WEST HARTFORD, Conn. (AP) - A Vermont man accused by relatives of killing his millionaire grandfather and his mother to collect inheritance money asked a Connecticut probate judge Tuesday to allow him immediate access to $150,000 in a family trust so he can pay for legal expenses.
Nathan Carman also requested that his aunt, Valerie Santilli, be removed as trustee of the Nathan Carman Family Trust, a fund that was set up for him by his grandfather in 2011 and is worth about $270,000 today, according to court documents.
Judge Owen Eagan set a full hearing date of Sept. 6 and gave Carman, who is representing himself, and Santilli’s lawyers time to question witnesses and exchange documents.
Carman, 24, of Vernon, Vermont, filed the probate court action after his request last year for $150,000 from the trust for legal expenses was rejected, court documents filed by Santilli’s lawyers say. He cited Santilli’s “extreme hostility” toward him and other factors in his court filings.
He said he needed the money for legal representation to defend himself against a lawsuit in New Hampshire filed by Santilli and her two sisters. They accuse him of killing his grandfather, John Chakalos, and possibly his mother, Linda, and are asking the New Hampshire judge to block him from collecting any money from his grandfather’s estate.
“I need to hire an attorney to defend me in New Hampshire to ensure a just outcome,” Carman, dressed in a wrinkled gray suit, told Eagan.
Carman also repeated that he had no involvement in the deaths of his grandfather and mother. He declined to answer questions after the hearing.
Santilli’s attorney, Dan Small, said Carman already has enough money to hire a lawyer and refuses to provide any details of his finances.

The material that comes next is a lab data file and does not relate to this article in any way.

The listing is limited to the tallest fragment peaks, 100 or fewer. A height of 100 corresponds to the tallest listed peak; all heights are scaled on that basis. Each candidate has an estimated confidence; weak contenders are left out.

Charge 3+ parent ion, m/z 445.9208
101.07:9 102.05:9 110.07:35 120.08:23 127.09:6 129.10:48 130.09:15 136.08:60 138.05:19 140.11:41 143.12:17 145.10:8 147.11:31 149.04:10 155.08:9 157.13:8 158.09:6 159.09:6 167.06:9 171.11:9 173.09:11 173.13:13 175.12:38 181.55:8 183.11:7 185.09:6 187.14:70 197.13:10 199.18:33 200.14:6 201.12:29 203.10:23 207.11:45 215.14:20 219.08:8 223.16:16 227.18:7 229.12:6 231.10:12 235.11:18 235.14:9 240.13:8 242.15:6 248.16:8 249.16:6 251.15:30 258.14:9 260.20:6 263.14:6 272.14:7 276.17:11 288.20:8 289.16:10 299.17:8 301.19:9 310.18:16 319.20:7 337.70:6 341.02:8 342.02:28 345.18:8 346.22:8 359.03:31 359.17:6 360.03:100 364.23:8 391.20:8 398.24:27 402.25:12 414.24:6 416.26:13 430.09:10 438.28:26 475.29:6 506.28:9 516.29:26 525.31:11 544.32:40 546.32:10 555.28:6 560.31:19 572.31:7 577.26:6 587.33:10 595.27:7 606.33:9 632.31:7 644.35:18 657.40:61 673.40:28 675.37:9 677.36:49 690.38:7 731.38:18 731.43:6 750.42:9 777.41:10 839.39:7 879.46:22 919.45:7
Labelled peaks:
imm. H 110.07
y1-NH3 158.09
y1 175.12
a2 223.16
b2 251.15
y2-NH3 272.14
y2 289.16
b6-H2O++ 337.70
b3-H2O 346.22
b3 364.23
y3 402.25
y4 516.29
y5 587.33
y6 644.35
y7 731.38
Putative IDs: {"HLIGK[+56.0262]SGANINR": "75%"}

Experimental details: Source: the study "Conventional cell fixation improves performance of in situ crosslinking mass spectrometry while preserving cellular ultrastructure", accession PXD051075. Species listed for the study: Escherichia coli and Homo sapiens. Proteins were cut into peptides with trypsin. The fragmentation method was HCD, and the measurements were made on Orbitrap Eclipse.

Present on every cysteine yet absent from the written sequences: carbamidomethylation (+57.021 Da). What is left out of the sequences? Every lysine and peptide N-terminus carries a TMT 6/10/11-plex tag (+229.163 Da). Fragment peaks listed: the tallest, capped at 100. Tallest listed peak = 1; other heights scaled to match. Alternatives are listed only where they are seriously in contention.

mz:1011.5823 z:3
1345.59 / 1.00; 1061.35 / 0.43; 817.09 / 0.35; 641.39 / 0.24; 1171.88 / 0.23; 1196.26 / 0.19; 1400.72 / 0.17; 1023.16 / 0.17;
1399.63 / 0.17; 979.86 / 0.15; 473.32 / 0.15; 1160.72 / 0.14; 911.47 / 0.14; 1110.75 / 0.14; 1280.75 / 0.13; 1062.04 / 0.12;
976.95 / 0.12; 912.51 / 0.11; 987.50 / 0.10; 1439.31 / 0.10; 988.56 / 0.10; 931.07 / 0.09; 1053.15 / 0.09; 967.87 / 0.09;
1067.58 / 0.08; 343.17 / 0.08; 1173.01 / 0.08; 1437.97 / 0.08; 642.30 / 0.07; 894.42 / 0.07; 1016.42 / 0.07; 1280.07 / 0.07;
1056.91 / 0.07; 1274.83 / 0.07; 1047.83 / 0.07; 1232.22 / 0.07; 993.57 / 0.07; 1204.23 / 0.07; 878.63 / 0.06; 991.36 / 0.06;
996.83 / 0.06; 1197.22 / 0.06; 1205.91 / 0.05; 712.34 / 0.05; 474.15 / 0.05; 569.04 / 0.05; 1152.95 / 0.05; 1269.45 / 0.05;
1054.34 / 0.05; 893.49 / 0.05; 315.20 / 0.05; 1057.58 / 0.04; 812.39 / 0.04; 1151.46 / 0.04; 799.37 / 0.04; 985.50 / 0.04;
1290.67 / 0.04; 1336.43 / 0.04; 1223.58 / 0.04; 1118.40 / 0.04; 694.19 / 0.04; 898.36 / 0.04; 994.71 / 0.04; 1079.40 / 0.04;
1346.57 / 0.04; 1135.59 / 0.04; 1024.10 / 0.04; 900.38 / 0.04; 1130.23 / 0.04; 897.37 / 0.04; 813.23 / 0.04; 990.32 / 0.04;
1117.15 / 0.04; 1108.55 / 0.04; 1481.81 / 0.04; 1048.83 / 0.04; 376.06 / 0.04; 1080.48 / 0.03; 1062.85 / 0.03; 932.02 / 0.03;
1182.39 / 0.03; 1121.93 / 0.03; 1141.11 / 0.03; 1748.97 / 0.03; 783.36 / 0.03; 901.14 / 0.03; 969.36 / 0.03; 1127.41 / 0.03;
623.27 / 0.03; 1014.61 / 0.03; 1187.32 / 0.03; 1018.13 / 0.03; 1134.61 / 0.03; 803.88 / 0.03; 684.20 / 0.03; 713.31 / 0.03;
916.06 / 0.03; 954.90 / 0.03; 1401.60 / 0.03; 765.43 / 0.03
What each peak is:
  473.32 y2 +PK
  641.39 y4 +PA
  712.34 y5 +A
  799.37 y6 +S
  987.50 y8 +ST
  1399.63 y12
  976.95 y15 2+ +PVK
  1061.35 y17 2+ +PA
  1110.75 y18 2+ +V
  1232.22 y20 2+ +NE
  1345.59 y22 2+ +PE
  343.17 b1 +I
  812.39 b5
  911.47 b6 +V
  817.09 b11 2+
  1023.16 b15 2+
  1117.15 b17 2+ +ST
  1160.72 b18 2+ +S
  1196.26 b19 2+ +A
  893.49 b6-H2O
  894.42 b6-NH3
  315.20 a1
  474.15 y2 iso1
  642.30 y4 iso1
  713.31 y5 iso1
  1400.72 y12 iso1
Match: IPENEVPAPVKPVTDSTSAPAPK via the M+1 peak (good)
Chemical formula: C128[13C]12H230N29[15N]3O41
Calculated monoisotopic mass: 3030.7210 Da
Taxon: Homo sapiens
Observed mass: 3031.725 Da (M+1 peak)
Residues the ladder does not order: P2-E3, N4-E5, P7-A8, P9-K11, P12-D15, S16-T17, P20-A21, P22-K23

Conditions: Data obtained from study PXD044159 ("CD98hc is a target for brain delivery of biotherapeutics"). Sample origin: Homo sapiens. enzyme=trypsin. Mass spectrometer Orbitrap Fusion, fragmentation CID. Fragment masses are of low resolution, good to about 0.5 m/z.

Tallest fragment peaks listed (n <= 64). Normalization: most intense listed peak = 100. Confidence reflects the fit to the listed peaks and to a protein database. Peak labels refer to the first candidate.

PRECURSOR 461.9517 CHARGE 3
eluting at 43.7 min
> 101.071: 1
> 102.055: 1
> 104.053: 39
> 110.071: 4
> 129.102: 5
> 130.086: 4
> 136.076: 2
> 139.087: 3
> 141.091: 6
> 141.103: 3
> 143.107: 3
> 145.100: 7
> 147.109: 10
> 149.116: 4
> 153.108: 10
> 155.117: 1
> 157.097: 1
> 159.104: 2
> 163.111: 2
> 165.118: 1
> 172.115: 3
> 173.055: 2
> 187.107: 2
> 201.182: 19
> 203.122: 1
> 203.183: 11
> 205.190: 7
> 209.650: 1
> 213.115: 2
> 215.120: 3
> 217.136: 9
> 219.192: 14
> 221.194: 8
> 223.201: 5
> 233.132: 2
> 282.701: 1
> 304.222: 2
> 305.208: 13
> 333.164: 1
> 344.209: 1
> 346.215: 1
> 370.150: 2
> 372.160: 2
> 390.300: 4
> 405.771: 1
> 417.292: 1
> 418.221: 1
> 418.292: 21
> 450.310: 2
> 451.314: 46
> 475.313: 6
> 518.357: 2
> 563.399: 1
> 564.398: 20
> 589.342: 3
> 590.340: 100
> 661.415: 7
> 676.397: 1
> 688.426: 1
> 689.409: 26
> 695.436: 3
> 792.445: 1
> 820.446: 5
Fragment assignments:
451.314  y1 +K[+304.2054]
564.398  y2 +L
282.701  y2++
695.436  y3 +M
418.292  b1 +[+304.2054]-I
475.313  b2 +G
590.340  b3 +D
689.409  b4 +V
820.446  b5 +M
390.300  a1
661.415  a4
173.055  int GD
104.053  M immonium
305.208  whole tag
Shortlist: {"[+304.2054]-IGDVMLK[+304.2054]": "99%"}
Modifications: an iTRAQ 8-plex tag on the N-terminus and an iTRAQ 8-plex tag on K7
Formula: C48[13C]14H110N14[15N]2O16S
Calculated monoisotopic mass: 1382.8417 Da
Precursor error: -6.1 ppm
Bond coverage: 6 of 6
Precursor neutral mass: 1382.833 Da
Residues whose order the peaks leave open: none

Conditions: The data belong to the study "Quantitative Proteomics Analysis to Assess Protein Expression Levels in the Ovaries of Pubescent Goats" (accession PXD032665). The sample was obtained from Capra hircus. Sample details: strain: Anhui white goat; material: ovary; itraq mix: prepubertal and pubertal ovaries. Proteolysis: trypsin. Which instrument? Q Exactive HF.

Chakalos, a real estate developer, was found shot to death in his home in Windsor, Connecticut, in 2013. Police said Carman was a suspect in the killing, but a prosecutor declined to sign an arrest warrant and no one has been charged. Carman’s mother, Linda, went missing during a fishing trip with him in 2016 after their boat sank near Rhode Island and is presumed dead. Carman was rescued at sea.
Chakalos, 87, who also had a home in West Chesterfield, New Hampshire, left an estate now worth more than $29 million to his four daughters, and $7 million of that could go to Carman.
Carman also is fighting an insurer in federal court in Rhode Island over his insurance claim for his boat. The insurer alleges he made suspicious alterations to the boat before it sank and it is trying to avoid payment on the $85,000 policy.
Santilli’s lawyers say she appointed an independent lawyer, at Carman’s urging, to review his request for $150,000 for legal costs, and that request was rejected because Carman refused to provide financial information. They also say Santilli previously approved giving Carman $25,000 in 2012 for him to buy a car and $175,000 in 2014 to pay his Connecticut defense lawyer, who later returned $150,000 to the trust, court documents say.
Carman told the probate judge Tuesday that he did not want to give the independent lawyer his financial information because he was concerned the lawyer would give it to Santilli and she would use it against him in the New Hampshire case. Carman said he would agree to provide the information if there was a confidentiality agreement.
Small said Santilli and her sisters do not want Carman profiting from the deaths of his grandfather and mother.
“The family is obviously very upset at this process but they’re looking for justice,” Small said.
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